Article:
To foster the development of a relevant animal model for human AIDS to study immunodeficiency virus pathogenesis, to evaluate the possibility of vaccines that will prevent the transmission of such viruses or protect against their pathogenic potential and to design and test therapeutic interventions, in particular immune-based strategies.
The concerted action (CA) was established to foster the development of a relevant animal model for human acquired immune deficiency syndrome AIDS to study immunodeficiency virus pathogenesis, to evaluate the possibility of vaccines that will prevent the transmission of such viruses or protect against their pathogenic potential and to design and test therapeutic interventions and in particular immune based strategies.
The simian immunodeficiency virus (SIV) strain SIVmac251/32 H was selected as the basis of a cooperative vaccine trial. This trial was conducted among 10 participating primate facilities in 6 European countries. Over 100 animals both rhesus and cynomolgus macaques were immunized or served as controls. Immunization began in 1990 with 3 types of antigen formulation and 4 adjuvant compositions. The experiment continued during 1991.
The results of the first cooperative vaccine trial were as follows:
more than 60 animals were protected against challenge with both homologous and heterologous simian immunodeficiency viruses;
partial protection was also achieved against infection with virus producing cells;
inactivated and split virus vaccines both protected monkeys against SIV infection;
the optimum antigen dose was found to be between 1 mg and 2 mg of viral material. 3 immunizations were as effective as 4;
the results obtained with rhesus or cynomolgous monkeys were comparable;
animals were protected for at least several months up to half a year after the last immunization;
the duration of protection depended on the type of adjuvant.
At that time this trial was certainly the most comprehensive and best designed experiment to evaluate the possibility of an AIDS vaccine.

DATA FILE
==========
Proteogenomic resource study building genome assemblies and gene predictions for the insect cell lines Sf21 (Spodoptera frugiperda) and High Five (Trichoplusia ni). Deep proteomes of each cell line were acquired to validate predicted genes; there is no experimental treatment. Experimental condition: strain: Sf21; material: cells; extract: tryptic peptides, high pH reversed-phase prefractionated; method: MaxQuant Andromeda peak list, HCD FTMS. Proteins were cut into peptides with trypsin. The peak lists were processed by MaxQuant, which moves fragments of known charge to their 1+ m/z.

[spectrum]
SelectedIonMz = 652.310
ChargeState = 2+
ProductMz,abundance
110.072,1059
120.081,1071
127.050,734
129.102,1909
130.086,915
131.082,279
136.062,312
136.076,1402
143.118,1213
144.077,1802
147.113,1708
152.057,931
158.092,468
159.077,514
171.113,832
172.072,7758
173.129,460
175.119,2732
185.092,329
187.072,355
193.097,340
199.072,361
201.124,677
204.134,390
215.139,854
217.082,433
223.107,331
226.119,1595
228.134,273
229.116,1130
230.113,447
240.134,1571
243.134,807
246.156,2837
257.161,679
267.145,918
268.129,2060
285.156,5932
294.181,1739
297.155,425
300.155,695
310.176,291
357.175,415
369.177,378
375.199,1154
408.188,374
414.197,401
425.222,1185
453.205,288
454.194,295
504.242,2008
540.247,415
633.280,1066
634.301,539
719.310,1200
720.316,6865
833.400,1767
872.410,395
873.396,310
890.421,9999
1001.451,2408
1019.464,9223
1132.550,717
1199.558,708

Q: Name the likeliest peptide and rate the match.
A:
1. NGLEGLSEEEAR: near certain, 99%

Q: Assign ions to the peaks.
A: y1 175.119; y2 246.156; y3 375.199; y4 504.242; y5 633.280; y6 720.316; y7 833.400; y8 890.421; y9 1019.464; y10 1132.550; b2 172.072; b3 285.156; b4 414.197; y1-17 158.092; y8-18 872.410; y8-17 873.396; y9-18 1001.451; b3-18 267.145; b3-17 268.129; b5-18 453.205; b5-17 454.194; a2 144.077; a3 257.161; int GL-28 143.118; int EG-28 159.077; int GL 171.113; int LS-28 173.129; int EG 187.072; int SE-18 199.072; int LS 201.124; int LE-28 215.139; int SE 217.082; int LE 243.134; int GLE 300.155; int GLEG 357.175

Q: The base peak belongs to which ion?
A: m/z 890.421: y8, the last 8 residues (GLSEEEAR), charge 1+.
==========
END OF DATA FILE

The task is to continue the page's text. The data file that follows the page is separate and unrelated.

Relevant animal models have been the pivotal technique in clinical microbiology to study pathogenesis and to develop effective measures such as vaccines and antimicrobial drugs to combat infections. Thus, an animal model relevant to human AIDS was urgently required. In 1987 it became apparent that such a model could be developed by infecting macaques with various simian (SIV) or human immunodeficiency viruses (HIV). Therefore, the Commission of the EC initiated a Concerted Action aimed to establish such a model. The founding meeting was attended by scientists from Deutsches Primatenzentrum (DPZ), Goettingen, TNO Primate Centre, Rijkswijk, Centre de Recherches du Service de Sante des Armees, Commissariat de l'Energie Atomique (CRSSA), Fontenay-aux-Roses near Paris, and the National Institute for Biological Standards and Control (NIBSC), Potters Bar near London. A concerted Action (CA) as well as a related Centralized Facility (CF) were set up. The DPZ was commissioned with the coordination and administration.
The programme started in 1988 and gradually the Concerted Action was joined by scientists from the Centre of Applied Microbiology and Research (CAMR), Salisbury, the Paul-Ehrlich-Institut (PEI) in Langen near Frankfurt, the Gesellschaft fuer Straheln- und Umweltforschung (GSF), Neuherberg near Munich, the National Bacteriological Laboratory (NBL), Stockholm, and the Istituto Superiore di Sanita (ISS), Rome.
The mission of the CA and CF was to:
- establish a relevant animal model for AIDS research by infection of macaque monkeys with HIV- and SIV-isolates;
- select a particular animal virus system and to jointly perform experiments into the pathogenesis of primate immunodeficiency viruses, vaccine development and possibilities of treatment;
- to set common standards in the envisioned animal experiments, in order to facilitate direct comparison of data obtained in individual European laboratories;
- to allow the confidential exchange of information on ongoing experiments in the participating centres sponsored by national resources to avoid unnecessary duplication.